|Tom Pennington/Getty Images|
There are many questions swirling around this weekend, though the biggest relate to the news that broke on Thursday regarding confiscated parts from several Sprint Cup and Nationwide Series teams. All told 31 teams (16 Sprint Cup and 15 Nationwide) had roof flap spacers confiscated by the sanctioning body. NASCAR will be looking into the situation and will determine any penalties and fines early next week. NASCAR is serious about safety and the roof flaps are of the utmost importance at high speed tracks like Daytona. You can bet there will be a lot of talk about this in the coming days.
But let's focus on the racing for now. Here are my five questions for this weeks Coke Zero 400.
Will the racing at Daytona be better this time around? As many remember, the Daytona 500 was viewed as a bust; the Gen 6 didn't deliver, and people were put to sleep. Cautious actions while inching towards Saturday night are quite understandable. However, will we all be amazed at what goes on at the two-and-a-half-miler? The answer is yes, but not because the racing is better. I believe we approached the new car with unreasonable expectations. It wasn't going to be perfect in its first race, but we all thought it would be due to the hyperbole in the car‘s marketing. So, since we've gotten two restrictor-plate races under our belts, we can look at this race with wise, unfazed eyes.
What’s the real issue, Jimmie Johnson or the restart box? Here we go again with this issue. On Sunday, Johnson bobbled at a late restart while on the front row. This is the third time this has happened, and it ended up with him spinning out. What is the problem, the driver or the overall conditions of the restarts? On one hand, the No. 48 is the reoccurring factor all three times. Johnson is obviously frustrated with himself; when racers mess up something as simple as going at the green flag, they beat themselves up. But maybe it isn’t so easy. The whole concept of a restart box is unnecessarily confusing. Some tracks don’t have the area marked well, or maybe the marks have faded away over time, or the leader doesn’t completely understand what’s going on. With all this in mind, one-third of the problem is caused by the restart protocol, but the other two-thirds are at the hands of Mr. Five-Time.
Dale Earnhardt Jr.: a winner on restrictor plates again? It has been almost ten years since Junior has won at a restrictor plate track on the Cup circuit. The problem isn’t his competitiveness; he’s always been near the front, usually in the runner-up position. The issue is his mindset. I’ve said this about him a thousand times, and it still rings true: Junior’s performance is directly related to his attitude. There is nothing more controlling than emotions, and his have always been more weighty on his own personal scale. As of late, he seems more peppy. So, who knows, maybe he’ll shake off the dust and get the win.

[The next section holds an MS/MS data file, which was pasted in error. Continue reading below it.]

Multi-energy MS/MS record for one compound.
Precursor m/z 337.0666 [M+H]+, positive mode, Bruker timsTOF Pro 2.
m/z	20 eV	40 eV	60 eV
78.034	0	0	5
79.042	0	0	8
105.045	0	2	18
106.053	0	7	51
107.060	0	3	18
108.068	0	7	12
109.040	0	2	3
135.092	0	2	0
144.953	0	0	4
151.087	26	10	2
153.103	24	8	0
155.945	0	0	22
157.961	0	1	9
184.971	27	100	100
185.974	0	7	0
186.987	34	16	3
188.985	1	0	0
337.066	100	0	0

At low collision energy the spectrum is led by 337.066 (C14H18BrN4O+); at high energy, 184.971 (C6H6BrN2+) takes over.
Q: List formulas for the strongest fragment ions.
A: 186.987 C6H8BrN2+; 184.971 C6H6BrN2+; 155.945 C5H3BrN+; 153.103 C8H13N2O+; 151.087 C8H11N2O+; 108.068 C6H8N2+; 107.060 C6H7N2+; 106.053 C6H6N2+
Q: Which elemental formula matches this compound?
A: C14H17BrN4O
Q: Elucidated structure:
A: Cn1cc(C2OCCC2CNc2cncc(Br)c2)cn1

Why is Denny Hamlin avoiding the inevitable? A hit to the wall during the Kentucky race raised alarms for Hamlin; medical personnel were waiting for him when he went back to the garage. As it turned out, he just hit his knee against the steering wheel and was a bit stunned. The time between the hit and the interview with Hamlin that cleared everything up, fans and media members were panicked, frightened that his back injury had worsened. Many question why he’s still out there, with that extra pang of fear residing in the hidden section of his chest. He wants to be Superman. Athletes are made out to be strong and invincible, so there is a standard to live up to. But this isn’t a comic book. There is no turning back a page, rereading the signs, scanning over the graphics again. This is all real. Maybe it doesn’t seem that way to him. He could still be paralyzed by the entire sequence of events. Either way, someone needs to shake him, wake him up and push him into reality. He needs surgery, and it can’t be put off any longer.
Is NASCAR the new American Past Time? They say baseball is the all-American sport, and it’s been that way since the 1890s. Lately, it seems that racing has taken over, and it’s in a very festive way. NASCAR has to be one of the most patriotic sports; the specialized paint schemes, the fanfare surrounding Memorial Day and the Fourth of July, and the involvement with various branches of the military show how much the sport values our country. So, what is keeping this from overthrowing baseball and becoming the number one sport in America? It’s got likable characters, excitement, passion - something that baseball is slightly lacking nowadays. There are no Babe Ruths or Jackie Robinsons anymore. There are so many teams and so many games, it gets cluttered. I’m not bashing the MLB at all, I’m showing how NASCAR is more comfortable and simple, while being deep and engaging at the same time. It would take a lot to become the sport that everyone goes to see and talks about on Mondays at the water cooler during work, but it could be done.